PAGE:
The call for women in government has been heard in several African states. However, more still needs to be done to ensure more gender parity in cabinets across Africa. This article by Gretchen Bauer and Akosua Darkwah is published by Democracy in Africa. Here is an excerpt:
For the last decade or so, more and more governments have moved in the direction of gender parity cabinets – the appointment of an equal number of women and men ministers to cabinet. In early 2021, according to the InterParliamentary Union, about a dozen countries had 50 percent women or more in ‘ministerial positions,’ including two African countries – Rwanda and Guinea Bissau – with South Africa, Mozambique, Ethiopia, and Namibia following closely behind with 40 percent women or more.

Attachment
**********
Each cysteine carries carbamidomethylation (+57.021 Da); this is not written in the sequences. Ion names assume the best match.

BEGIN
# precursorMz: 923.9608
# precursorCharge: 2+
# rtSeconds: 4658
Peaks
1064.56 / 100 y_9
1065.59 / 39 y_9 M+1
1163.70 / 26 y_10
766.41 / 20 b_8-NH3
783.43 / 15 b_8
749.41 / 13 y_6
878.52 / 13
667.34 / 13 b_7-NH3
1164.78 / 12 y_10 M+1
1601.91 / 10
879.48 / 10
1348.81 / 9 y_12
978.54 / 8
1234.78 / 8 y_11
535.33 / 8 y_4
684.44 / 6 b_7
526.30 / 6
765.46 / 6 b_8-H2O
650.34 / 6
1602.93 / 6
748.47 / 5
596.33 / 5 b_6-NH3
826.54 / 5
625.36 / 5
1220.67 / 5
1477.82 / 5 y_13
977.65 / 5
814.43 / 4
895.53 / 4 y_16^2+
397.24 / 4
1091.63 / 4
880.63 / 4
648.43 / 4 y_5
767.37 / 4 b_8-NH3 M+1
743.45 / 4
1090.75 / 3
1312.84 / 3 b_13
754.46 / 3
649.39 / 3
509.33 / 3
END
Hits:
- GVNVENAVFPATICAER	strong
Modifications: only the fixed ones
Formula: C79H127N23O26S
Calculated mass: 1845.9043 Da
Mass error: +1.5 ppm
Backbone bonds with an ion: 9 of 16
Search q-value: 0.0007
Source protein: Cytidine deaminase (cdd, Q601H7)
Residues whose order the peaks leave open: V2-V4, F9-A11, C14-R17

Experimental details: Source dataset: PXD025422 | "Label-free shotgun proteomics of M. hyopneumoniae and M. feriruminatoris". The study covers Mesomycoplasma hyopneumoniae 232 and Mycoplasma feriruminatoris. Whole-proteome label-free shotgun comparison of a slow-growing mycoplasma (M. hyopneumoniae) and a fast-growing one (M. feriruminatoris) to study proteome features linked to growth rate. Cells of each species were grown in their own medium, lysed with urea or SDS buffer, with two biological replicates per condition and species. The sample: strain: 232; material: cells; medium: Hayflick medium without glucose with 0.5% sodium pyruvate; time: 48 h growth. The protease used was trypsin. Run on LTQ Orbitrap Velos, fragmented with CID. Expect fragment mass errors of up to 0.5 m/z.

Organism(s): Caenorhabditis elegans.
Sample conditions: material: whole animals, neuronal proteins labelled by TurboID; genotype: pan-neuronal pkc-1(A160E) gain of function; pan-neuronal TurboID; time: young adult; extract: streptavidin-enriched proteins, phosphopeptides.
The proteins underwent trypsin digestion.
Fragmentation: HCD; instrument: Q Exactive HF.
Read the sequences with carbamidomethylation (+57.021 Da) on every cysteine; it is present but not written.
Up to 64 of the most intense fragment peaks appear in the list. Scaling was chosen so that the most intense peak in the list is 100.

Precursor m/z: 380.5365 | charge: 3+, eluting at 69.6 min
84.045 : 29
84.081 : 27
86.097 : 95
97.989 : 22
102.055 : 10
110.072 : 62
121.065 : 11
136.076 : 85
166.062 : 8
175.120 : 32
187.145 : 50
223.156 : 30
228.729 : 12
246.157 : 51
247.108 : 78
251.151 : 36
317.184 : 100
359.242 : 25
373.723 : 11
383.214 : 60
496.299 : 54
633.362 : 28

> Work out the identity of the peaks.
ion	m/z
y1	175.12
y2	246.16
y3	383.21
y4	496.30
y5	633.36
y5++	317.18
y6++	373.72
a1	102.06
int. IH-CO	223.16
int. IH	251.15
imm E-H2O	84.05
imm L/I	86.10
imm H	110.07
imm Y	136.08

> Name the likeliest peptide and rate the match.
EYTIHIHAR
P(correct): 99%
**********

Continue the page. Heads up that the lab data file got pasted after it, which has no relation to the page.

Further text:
Some scholars have identified an emerging gendered-balanced decision-making (GBDM) norm as an explanation for this turn to more women in cabinets or, maybe it is just time, as Canadian Prime Minister Justin Trudeau observed when asked why he first appointed a gender parity (and more diverse) cabinet – ‘because it is 2015.’ In the USA, President Joe Biden, who pledged to appoint a cabinet that ‘looked like America’ in 2021, has come the closest yet to a gender parity cabinet (46 percent women).
While across the world efforts to bring more women into politics have largely focused on national legislatures with the widespread adoption of electoral gender quotas, gaining access to executive rather than legislative office is a very different matter given that ministerial posts are appointed rather than elected. Just as understanding electoral and voting systems is imperative to apprehending women’s access to legislatures, so too is it necessary to understand appointment processes to cabinet to appreciate women’s access to the executive.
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